The iris has an important job. It adjusts the size of the pupil to control how much light enters your eye; they will shrink in bright light to allow less light, and expand in the dark to allow in more light and help you see better.
Without an iris, my eyes are very sensitive to glare and brightness. On cloudy days I wear sunglasses because there can be glare coming off from things like clouds, walls, and windows. And it gets worse if the sun reflects of rainwater or if I’m feeling tired or unwell.
Similarly, computer programs often have white backgrounds, which also cause glare. So I invert the colours to give me white text on a black background, which I find a lot more comfortable. I then flip it back to normal when looking at photos or videos, or else they look weird!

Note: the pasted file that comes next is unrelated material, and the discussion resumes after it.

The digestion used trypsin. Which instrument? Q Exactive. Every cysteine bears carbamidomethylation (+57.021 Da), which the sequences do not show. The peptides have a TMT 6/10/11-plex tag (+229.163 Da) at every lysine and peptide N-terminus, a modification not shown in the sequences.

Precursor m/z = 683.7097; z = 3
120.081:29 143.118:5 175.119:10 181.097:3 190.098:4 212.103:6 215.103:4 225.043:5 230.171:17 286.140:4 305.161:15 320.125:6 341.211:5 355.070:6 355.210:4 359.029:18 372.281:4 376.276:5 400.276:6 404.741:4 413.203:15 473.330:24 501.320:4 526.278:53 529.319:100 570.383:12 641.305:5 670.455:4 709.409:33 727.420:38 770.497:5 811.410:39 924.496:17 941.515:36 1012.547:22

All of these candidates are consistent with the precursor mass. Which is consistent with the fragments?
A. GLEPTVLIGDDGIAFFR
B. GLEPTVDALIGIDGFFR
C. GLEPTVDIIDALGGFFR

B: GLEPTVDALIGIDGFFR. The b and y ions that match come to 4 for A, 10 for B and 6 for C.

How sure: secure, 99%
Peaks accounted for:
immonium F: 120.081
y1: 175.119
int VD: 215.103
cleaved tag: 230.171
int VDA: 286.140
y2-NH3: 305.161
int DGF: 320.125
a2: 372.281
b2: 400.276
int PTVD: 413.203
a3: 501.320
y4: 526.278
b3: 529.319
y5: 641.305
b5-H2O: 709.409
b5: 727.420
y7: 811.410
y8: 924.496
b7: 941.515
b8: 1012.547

Additionally, I also have to be careful when I’m going into a dark room. I may have to hold on to another person or wait a few minutes until my eyes adjust to the level of light available in the room.
Living with aniridia hasn’t stopped me from living my life though. I’ve graduated from university and I’ve been working in my job for over 12 years. I also love travelling and socialising. Furthermore, since I moved to London last Christmas, I’m having a great time exploring the city and making new friends – including the very welcoming members of East London Vision, and I’m involved with Aniridia Network UK as well. So I’m happy and comfortable, and the future looks bright as long as I wear my shades!
You can find lots more about my visual impairment and the things I enjoy at the following links:
For those who haven’t met me yet, my name is Ray and I’m the new Social Media Intern at East London Vision.